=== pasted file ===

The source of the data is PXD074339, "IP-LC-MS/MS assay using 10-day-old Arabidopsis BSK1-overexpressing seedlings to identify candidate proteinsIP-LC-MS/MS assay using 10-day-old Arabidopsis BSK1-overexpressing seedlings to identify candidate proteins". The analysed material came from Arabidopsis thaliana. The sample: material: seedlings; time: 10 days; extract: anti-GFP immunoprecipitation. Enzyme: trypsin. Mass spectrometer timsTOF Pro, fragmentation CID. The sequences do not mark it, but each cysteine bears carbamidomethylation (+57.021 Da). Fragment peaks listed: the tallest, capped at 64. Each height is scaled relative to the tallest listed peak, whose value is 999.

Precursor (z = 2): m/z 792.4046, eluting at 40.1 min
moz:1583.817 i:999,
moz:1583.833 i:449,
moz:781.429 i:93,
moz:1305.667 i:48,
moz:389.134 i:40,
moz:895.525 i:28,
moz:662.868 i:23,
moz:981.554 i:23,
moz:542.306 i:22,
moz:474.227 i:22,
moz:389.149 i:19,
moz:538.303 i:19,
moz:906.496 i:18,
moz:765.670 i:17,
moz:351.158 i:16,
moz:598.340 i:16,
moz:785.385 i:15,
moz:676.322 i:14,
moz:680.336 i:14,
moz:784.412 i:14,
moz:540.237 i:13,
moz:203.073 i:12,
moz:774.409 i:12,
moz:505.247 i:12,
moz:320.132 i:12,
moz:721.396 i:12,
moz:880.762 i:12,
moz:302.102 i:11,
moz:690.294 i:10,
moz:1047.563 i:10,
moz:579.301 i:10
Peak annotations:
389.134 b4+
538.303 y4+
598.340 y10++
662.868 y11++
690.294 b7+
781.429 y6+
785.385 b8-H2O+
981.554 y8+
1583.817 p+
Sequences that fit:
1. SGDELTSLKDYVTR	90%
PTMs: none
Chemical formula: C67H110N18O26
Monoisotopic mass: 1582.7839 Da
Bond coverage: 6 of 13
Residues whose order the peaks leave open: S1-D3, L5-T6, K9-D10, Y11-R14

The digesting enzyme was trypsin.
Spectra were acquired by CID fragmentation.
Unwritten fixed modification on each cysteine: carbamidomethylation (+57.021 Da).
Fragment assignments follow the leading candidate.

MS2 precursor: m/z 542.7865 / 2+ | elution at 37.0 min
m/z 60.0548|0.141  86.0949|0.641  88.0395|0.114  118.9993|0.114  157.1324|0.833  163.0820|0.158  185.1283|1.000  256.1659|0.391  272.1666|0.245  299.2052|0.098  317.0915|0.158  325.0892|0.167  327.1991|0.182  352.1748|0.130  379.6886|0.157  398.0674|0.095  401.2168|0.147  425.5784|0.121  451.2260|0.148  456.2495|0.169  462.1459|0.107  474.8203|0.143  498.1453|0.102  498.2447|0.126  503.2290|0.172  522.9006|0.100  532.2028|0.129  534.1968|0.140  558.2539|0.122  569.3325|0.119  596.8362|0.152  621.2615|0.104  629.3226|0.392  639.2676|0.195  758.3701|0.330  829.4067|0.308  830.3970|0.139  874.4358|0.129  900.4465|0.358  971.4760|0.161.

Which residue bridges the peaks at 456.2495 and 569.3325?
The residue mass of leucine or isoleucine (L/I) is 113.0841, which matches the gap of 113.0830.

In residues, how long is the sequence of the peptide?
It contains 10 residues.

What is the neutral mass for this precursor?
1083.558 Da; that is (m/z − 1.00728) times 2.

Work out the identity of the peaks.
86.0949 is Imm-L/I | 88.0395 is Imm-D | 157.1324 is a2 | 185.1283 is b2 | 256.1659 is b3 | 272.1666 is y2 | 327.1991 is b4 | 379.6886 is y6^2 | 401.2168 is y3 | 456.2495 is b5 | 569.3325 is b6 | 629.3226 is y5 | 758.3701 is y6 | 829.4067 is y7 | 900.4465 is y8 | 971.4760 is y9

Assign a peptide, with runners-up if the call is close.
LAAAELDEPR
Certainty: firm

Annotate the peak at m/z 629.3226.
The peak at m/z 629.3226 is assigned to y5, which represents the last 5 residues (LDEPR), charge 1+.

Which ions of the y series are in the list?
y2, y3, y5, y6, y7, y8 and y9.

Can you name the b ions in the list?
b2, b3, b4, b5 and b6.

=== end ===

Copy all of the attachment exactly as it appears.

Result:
The source of the data is PXD074339, "IP-LC-MS/MS assay using 10-day-old Arabidopsis BSK1-overexpressing seedlings to identify candidate proteinsIP-LC-MS/MS assay using 10-day-old Arabidopsis BSK1-overexpressing seedlings to identify candidate proteins". The analysed material came from Arabidopsis thaliana. The sample: material: seedlings; time: 10 days; extract: anti-GFP immunoprecipitation. Enzyme: trypsin. Mass spectrometer timsTOF Pro, fragmentation CID. The sequences do not mark it, but each cysteine bears carbamidomethylation (+57.021 Da). Fragment peaks listed: the tallest, capped at 64. Each height is scaled relative to the tallest listed peak, whose value is 999.

Precursor (z = 2): m/z 792.4046, eluting at 40.1 min
moz:1583.817 i:999,
moz:1583.833 i:449,
moz:781.429 i:93,
moz:1305.667 i:48,
moz:389.134 i:40,
moz:895.525 i:28,
moz:662.868 i:23,
moz:981.554 i:23,
moz:542.306 i:22,
moz:474.227 i:22,
moz:389.149 i:19,
moz:538.303 i:19,
moz:906.496 i:18,
moz:765.670 i:17,
moz:351.158 i:16,
moz:598.340 i:16,
moz:785.385 i:15,
moz:676.322 i:14,
moz:680.336 i:14,
moz:784.412 i:14,
moz:540.237 i:13,
moz:203.073 i:12,
moz:774.409 i:12,
moz:505.247 i:12,
moz:320.132 i:12,
moz:721.396 i:12,
moz:880.762 i:12,
moz:302.102 i:11,
moz:690.294 i:10,
moz:1047.563 i:10,
moz:579.301 i:10
Peak annotations:
389.134 b4+
538.303 y4+
598.340 y10++
662.868 y11++
690.294 b7+
781.429 y6+
785.385 b8-H2O+
981.554 y8+
1583.817 p+
Sequences that fit:
1. SGDELTSLKDYVTR	90%
PTMs: none
Chemical formula: C67H110N18O26
Monoisotopic mass: 1582.7839 Da
Bond coverage: 6 of 13
Residues whose order the peaks leave open: S1-D3, L5-T6, K9-D10, Y11-R14

The digesting enzyme was trypsin.
Spectra were acquired by CID fragmentation.
Unwritten fixed modification on each cysteine: carbamidomethylation (+57.021 Da).
Fragment assignments follow the leading candidate.

MS2 precursor: m/z 542.7865 / 2+ | elution at 37.0 min
m/z 60.0548|0.141  86.0949|0.641  88.0395|0.114  118.9993|0.114  157.1324|0.833  163.0820|0.158  185.1283|1.000  256.1659|0.391  272.1666|0.245  299.2052|0.098  317.0915|0.158  325.0892|0.167  327.1991|0.182  352.1748|0.130  379.6886|0.157  398.0674|0.095  401.2168|0.147  425.5784|0.121  451.2260|0.148  456.2495|0.169  462.1459|0.107  474.8203|0.143  498.1453|0.102  498.2447|0.126  503.2290|0.172  522.9006|0.100  532.2028|0.129  534.1968|0.140  558.2539|0.122  569.3325|0.119  596.8362|0.152  621.2615|0.104  629.3226|0.392  639.2676|0.195  758.3701|0.330  829.4067|0.308  830.3970|0.139  874.4358|0.129  900.4465|0.358  971.4760|0.161.

Which residue bridges the peaks at 456.2495 and 569.3325?
The residue mass of leucine or isoleucine (L/I) is 113.0841, which matches the gap of 113.0830.

In residues, how long is the sequence of the peptide?
It contains 10 residues.

What is the neutral mass for this precursor?
1083.558 Da; that is (m/z − 1.00728) times 2.

Work out the identity of the peaks.
86.0949 is Imm-L/I | 88.0395 is Imm-D | 157.1324 is a2 | 185.1283 is b2 | 256.1659 is b3 | 272.1666 is y2 | 327.1991 is b4 | 379.6886 is y6^2 | 401.2168 is y3 | 456.2495 is b5 | 569.3325 is b6 | 629.3226 is y5 | 758.3701 is y6 | 829.4067 is y7 | 900.4465 is y8 | 971.4760 is y9

Assign a peptide, with runners-up if the call is close.
LAAAELDEPR
Certainty: firm

Annotate the peak at m/z 629.3226.
The peak at m/z 629.3226 is assigned to y5, which represents the last 5 residues (LDEPR), charge 1+.

Which ions of the y series are in the list?
y2, y3, y5, y6, y7, y8 and y9.

Can you name the b ions in the list?
b2, b3, b4, b5 and b6.